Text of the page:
The global South embodies a rich panorama of cultures and identities, and its stories are often vibrant, rebellious, and steeped in a troubled colonialist history. They’re also largely missing from the art historical canon, as artists from Europe and North America have been consecrated while those hailing from and disseminating culture from South America and the Caribbean have been left behind. Once regionalized and marginalized into exclusion, work by Latinx artists is slowly making its way into the country’s most venerated institutions, and El Museo del Barrio’s triennial exhibition “Estamos Bien: La Trienal 20/21”—a large-scale survey of work by over 42 artists and collectives working across the United States and the Caribbean—is bent on carving out Latinx art’s place in the light.
Building upon El Museo del Barrio’s long tradition of collecting and supporting Latin and Caribbean diasporic art, “Estamos Bien” is an evolution of the museum’s previous biennial, “The (S) Files,” which showcased the work of Latino, Caribbean, and Latin American artists that ran from 1999 to 2013. “This is a new reconception of what ‘The (S) Files’ have been, and there’s been a fever of attention for this show because there simply aren’t a lot of opportunities for up-and-coming artists,” said Elia Alba, one of the curators of the show alongside Museo del Barrio curators Susanna V. Temkin and Rodrigo Moura.
Latinx, the oft-debated term denoting persons of Latin descent who live in the United States and seek a more inclusive and less gendered alternative to Latino and Latina, has been decried by some intellectuals as another tool of erasure. Some argue that identifying Latin American communities under a blanket term “others” these perspectives and divides—rather than unites—the community in collective liberation from white supremacy. Others believe that the term Latinx departs from binary understandings of U.S. Latin identity into one that’s more inclusive.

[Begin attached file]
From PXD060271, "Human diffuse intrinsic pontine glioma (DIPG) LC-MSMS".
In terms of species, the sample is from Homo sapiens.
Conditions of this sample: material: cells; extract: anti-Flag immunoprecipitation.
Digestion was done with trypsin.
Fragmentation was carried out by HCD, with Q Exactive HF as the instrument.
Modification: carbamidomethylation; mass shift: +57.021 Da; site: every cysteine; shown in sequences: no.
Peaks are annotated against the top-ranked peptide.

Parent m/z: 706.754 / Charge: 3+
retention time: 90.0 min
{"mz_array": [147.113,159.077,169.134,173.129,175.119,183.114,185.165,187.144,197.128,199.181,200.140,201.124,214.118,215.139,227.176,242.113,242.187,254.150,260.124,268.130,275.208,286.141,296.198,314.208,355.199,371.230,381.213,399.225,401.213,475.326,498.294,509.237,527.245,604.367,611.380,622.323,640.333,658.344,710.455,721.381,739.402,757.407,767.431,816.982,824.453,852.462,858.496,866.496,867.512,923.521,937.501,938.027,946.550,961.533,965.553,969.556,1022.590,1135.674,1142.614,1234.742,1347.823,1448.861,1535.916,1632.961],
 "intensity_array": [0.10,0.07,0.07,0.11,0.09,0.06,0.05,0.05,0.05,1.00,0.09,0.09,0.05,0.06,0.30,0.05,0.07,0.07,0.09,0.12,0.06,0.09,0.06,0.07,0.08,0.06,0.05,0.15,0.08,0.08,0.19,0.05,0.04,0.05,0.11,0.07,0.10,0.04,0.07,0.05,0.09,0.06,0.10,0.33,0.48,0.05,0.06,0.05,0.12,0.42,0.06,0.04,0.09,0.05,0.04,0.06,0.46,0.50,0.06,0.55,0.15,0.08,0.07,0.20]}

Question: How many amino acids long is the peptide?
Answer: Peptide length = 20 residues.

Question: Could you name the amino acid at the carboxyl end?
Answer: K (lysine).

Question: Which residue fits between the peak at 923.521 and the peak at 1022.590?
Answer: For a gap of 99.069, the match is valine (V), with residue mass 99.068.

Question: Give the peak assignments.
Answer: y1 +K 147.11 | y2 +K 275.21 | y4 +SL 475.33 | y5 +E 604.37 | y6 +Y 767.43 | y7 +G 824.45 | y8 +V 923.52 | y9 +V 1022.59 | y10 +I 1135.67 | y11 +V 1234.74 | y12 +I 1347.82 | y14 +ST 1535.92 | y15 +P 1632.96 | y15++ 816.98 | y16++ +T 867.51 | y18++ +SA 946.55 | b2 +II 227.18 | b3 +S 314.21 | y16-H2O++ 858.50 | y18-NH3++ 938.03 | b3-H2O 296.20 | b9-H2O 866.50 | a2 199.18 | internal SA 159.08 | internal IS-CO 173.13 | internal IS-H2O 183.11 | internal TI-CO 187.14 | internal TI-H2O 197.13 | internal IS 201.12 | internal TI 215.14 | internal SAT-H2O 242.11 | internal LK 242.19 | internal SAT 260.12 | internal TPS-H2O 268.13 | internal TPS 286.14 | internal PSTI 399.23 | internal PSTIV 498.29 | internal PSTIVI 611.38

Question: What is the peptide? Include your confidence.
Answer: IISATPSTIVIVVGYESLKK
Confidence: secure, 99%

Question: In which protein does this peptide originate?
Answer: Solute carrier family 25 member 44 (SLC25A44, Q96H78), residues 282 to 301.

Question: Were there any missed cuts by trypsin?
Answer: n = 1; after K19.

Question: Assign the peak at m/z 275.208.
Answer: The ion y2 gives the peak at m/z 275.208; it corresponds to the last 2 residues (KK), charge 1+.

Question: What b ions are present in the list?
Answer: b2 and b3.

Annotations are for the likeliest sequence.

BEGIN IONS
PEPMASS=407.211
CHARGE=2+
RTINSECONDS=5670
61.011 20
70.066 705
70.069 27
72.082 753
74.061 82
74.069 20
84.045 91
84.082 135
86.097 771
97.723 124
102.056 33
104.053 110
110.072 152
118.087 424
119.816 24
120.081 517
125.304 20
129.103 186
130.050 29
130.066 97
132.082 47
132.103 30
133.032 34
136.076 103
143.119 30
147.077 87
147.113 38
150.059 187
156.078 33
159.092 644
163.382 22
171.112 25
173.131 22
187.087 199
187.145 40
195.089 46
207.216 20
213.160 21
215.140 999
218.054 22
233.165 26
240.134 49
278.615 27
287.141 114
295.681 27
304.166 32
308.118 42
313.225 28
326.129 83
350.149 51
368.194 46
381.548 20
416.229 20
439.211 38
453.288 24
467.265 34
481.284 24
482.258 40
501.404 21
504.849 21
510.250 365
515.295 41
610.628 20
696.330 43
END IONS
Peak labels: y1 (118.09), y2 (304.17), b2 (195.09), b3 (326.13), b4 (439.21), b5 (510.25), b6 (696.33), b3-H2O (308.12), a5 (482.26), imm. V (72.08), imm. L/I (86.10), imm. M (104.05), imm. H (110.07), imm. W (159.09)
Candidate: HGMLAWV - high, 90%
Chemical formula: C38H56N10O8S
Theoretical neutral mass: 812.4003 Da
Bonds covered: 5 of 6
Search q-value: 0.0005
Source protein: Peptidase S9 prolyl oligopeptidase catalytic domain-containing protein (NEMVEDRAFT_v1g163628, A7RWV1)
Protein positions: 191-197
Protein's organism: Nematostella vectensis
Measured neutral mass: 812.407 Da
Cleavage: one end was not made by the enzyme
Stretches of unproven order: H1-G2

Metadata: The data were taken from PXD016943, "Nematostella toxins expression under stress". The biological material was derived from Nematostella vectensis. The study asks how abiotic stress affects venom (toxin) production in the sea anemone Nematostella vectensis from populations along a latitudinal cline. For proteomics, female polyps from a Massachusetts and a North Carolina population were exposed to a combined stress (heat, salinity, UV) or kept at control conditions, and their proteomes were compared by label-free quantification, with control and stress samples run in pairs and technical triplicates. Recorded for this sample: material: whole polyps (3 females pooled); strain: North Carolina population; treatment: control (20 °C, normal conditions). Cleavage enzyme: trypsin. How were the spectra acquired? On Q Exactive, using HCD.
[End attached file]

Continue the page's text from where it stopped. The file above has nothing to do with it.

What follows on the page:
Resolving the debate, Alba noted, requires a total reframing of the term. “We have to stop looking at Latinx as an identity. You can call it a placeholder, or a destination,” she said. “I think at this moment it’s the best way to think about this incredibly diverse group of people and understand that it’s not an identity. This simply starts the conversation.”
To organize the show, the curatorial team visited over 500 artist studios across the United States and Puerto Rico, taking the pulse of a community whose artmaking has become fervently more political in today’s climate. In fact, the show was originally planned to open just before the 2020 U.S. presidential election, though it was postponed due to COVID-19. Many of the works within “Estamos Bien” were created very recently, with some making their debut at the exhibition. “One of the rules we did have was that the works had to have been created in the 21st century,” said Temkin, adding that many works were made in the past two years.
The specificity enmeshed within Latinx ethnicities does give way to some universal themes—memory and place; family histories and generational trauma; and gender, sexuality, identity, and aesthetics are all laced throughout the show. Spanning generations, genders, and genres, the following roundup features some of the most compelling Latinx artists working today.
B. 1975, New York. Lives and works in Miami.
Yanira Collado’s Miami-based practice tends to spring from her memories growing up there. Through a recent award from Oolite Arts, the artist will realize a sound work based on others’ encounters with mythical creatures from her Dominican youth—specifically the ciguapa and the baca, the Dominican version of a shape-shifting being that’s used in many Latinx households to scare children into complicity.
Collado’s work—which revolves around a visual language that reveals how information is recorded, stored, and retrieved—often attempts to question how memory can be distorted by taking two-dimensional works into the three-dimensional realm. Utilizing materials like soap, paper, wood, and drywall, Collado layers and juxtaposes these materials in objects that trace histories around labor, natural disasters, and sacred geometries. In “Estamos Bien,” Collado displays several works, including cuaba soap sculptures that reference craft as important traditions embedded within Afrolatin histories.